In gestational surrogacy, an egg is removed from the intended mother or an anonymous donor and fertilized with the sperm of the intended father or anonymous donor. The fertilized egg, or embryo, is then transferred to a surrogate who carries the baby to term. The child is thereby genetically related to the woman who donated the egg and the intended father or sperm donor, but not the surrogate. Some lesbian couples find gestational surrogacy attractive because it permits one woman to contribute her egg and the other to carry the child.
Traditional surrogacy is more controversial than gestational surrogacy, in large part because the biological relationship between the surrogate and the child often complicates the facts of the case if parental rights or the validity of the surrogacy agreement are challenged. As a result, most states prohibit traditional surrogacy agreements. Additionally, many states that permit surrogacy agreements prohibit compensation beyond the payment of medical and legal expenses incurred as a result of the surrogacy agreement.
The Indian Council of Medical Research (ICMR) made the first attempt at regulating surrogacy in 2005 by drafting the National Guidelines for Accreditation, Supervision, and Regulation of ART (Assisted Reproductive Technology) Clinics in India - the clinics that treat infertility, like in-vitro fertilization (IVF), and offer surrogacy services. This led to the drafting of the ART Bill in 2008, 2010 and 2014 but was never passed by the Parliament.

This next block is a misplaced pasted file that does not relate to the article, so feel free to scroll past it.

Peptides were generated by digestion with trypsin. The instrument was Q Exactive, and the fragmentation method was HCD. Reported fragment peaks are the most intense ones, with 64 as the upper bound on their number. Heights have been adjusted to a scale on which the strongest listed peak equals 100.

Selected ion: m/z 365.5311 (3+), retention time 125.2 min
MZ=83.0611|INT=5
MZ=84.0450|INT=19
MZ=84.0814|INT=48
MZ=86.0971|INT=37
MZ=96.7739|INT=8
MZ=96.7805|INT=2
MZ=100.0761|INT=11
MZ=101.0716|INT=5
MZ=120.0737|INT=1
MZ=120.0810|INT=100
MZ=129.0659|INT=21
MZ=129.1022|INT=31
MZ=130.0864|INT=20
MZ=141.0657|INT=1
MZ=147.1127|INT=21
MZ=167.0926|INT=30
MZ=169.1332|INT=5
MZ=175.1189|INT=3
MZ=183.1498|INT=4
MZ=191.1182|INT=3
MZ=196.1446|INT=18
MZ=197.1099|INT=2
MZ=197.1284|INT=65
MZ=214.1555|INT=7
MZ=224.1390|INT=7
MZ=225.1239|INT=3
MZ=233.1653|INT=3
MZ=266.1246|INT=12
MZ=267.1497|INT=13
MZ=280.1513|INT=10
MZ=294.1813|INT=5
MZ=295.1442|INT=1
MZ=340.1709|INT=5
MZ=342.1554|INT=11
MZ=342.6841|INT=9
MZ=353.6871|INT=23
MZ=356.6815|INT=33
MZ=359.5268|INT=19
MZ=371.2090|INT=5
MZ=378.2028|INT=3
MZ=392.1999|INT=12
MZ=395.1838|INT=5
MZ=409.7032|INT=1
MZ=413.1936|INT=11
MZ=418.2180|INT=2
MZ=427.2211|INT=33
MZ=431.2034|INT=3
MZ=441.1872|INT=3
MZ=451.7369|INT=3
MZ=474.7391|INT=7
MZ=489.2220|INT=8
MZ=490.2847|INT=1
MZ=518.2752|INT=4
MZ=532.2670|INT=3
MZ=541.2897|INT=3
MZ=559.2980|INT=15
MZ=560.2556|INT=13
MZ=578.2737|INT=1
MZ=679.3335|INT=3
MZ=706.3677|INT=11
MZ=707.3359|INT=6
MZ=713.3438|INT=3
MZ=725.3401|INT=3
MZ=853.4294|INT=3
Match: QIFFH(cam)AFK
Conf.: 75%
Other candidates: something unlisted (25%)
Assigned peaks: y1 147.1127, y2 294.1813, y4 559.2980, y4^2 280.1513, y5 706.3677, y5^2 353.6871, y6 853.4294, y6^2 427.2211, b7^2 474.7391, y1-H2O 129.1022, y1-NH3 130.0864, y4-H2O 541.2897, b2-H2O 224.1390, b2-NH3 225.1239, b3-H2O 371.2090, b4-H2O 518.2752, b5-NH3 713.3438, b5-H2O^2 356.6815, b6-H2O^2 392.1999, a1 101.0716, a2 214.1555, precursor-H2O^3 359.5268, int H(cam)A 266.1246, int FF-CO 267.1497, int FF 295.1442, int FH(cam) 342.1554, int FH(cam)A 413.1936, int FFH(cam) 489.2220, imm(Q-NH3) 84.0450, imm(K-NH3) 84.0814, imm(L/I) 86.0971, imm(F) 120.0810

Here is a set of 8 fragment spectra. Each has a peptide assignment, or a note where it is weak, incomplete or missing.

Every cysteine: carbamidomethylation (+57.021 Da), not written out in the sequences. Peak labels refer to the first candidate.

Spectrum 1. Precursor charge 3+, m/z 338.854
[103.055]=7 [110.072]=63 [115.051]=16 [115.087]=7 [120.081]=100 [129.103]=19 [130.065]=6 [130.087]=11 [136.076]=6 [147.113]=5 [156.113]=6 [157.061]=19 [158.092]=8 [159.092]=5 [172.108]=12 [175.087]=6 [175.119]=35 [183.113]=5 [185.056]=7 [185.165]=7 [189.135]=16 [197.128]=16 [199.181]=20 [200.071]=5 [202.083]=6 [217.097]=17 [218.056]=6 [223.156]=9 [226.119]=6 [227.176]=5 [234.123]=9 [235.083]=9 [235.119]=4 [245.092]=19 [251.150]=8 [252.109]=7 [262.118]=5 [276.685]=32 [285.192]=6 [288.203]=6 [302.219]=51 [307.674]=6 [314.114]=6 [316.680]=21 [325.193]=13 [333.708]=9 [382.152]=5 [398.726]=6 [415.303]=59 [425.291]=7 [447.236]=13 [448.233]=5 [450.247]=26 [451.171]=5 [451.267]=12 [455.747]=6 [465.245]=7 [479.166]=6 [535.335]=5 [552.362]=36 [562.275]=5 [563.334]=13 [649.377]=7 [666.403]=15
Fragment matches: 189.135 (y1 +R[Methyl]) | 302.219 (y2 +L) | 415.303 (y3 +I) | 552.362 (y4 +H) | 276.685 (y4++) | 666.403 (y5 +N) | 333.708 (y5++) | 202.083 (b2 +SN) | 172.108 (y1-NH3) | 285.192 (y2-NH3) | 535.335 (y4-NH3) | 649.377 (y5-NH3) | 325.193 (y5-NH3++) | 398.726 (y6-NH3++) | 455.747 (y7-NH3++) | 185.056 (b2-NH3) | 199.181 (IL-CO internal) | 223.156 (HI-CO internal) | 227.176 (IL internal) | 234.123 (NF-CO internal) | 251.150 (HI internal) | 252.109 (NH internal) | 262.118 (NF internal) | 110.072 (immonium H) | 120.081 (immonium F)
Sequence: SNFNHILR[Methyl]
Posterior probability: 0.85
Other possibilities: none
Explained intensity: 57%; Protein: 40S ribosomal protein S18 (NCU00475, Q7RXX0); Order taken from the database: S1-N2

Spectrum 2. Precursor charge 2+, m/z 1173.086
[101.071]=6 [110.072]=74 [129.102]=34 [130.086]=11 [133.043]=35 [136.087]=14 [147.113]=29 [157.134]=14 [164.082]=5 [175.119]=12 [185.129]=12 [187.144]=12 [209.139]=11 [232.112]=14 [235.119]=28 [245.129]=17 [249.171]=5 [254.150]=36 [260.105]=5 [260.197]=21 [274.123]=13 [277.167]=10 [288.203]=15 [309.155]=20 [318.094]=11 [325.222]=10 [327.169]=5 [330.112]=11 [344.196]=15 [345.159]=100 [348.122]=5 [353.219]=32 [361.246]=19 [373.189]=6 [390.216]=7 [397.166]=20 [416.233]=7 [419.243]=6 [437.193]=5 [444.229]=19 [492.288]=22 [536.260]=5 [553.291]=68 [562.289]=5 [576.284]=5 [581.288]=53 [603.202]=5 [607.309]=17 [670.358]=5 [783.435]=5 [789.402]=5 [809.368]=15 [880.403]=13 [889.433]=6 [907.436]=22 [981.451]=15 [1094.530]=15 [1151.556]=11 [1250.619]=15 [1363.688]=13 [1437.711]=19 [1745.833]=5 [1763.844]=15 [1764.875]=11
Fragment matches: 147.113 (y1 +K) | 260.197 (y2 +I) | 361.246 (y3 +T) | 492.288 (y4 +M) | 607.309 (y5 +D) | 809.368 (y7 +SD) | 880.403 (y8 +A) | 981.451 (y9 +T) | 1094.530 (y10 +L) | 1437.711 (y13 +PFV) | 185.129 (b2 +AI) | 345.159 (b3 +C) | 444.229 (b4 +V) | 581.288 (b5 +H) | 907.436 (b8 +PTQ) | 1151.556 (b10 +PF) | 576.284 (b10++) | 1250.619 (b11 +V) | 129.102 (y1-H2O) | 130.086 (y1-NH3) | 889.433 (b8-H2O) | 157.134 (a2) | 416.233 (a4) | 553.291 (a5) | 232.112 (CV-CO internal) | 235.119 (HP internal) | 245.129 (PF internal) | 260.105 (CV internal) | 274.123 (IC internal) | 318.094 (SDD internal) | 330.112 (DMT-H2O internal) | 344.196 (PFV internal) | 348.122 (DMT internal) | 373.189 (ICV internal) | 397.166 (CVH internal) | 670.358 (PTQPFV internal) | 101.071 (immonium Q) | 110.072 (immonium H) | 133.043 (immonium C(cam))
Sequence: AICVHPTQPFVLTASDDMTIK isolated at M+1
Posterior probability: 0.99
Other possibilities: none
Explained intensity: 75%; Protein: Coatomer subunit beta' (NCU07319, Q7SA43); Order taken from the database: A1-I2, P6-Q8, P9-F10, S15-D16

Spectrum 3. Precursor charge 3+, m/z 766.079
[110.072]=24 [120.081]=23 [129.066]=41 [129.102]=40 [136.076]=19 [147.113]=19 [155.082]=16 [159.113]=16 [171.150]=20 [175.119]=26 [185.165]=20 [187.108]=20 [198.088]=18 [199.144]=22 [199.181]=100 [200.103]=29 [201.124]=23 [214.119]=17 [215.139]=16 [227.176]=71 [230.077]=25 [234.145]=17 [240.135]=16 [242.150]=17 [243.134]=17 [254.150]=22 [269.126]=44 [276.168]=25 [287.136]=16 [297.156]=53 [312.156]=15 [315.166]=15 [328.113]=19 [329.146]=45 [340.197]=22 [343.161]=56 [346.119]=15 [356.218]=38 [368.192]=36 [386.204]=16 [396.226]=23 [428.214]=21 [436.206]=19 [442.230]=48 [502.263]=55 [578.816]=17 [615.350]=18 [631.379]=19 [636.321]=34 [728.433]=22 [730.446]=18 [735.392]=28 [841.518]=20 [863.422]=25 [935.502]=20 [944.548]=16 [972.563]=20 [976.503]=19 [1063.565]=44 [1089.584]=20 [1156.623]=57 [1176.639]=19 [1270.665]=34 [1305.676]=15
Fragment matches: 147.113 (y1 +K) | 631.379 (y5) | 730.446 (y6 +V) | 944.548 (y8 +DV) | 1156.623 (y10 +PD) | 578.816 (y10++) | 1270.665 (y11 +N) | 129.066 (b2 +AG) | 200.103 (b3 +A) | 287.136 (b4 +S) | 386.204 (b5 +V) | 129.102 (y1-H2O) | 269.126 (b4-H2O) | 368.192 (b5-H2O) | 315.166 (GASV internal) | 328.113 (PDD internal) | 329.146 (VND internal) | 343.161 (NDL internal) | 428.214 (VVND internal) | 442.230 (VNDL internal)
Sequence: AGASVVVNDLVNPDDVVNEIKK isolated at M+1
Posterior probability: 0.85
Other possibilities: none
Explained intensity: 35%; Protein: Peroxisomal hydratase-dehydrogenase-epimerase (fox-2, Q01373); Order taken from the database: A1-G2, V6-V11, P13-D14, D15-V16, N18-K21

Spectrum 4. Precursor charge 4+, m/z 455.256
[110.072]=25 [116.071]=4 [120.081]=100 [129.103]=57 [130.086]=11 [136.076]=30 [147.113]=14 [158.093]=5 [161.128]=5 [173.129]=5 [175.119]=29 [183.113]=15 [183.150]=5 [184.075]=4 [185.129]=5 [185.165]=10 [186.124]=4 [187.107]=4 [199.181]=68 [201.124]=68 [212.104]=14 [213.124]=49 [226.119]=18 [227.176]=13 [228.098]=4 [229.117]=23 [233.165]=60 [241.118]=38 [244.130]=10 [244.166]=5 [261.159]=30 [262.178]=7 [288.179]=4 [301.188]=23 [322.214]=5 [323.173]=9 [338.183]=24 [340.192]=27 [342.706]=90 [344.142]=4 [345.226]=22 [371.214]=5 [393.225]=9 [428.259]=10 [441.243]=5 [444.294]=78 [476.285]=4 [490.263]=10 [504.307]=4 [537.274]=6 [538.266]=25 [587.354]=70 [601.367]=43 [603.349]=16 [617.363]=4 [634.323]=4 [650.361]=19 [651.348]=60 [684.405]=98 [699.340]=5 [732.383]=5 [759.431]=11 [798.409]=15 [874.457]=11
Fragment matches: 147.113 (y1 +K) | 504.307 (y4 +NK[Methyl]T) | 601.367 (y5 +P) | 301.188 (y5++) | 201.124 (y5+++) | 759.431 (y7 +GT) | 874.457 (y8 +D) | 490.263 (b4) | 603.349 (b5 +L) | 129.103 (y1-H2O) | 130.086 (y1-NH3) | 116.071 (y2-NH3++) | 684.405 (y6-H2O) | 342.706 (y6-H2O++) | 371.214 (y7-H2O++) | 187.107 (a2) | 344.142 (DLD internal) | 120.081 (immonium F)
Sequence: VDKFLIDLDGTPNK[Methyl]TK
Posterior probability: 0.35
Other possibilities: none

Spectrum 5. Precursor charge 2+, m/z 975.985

Then the Law Commission of India took it up in 2009 recognizing the need for regulating ART clinics and providing for rights and obligations of parties to surrogacy. It recommended allowing only 'altruistic' surrogacy and a ban on commercial surrogacy. What followed, however, was the Surrogacy (Regulation) Bill of 2016.
It pointed out that the ART Bill of 2014 contained details of all the ART clinics and ART banks, nature, and type of services provided, the outcome of the services, etc. The government, however, ignored this and most of its other recommendations. The 2016 Bill was reintroduced in 2019 and the Lok Sabha promptly passed it.
The Bill proposes Surrogacy Boards at the national and state/UT levels and appointment of appropriate authorities for regulating the practice and process of surrogacy.
It bans commercial surrogacy and sale or import of human embryo for the purpose of surrogacy. It provides for mandatory registration of surrogacy clinics - those conducting surrogacy procedure in any form. Contraventions of Bill's provisions would attract imprisonment for not less than ten years with a fine of up to Rs 10 lakh.
It allows only "ethical altruistic surrogacy" to Indian married couples, in the age group of 23-50 for women and 26-55 for men, who should have been legally married for at least five years. "Altruistic surrogacy" has been defined as one in which no charge, expenses, fees, remuneration or monetary incentive of whatever nature is paid to the surrogate mother, except for her medical expenses and insurance cover.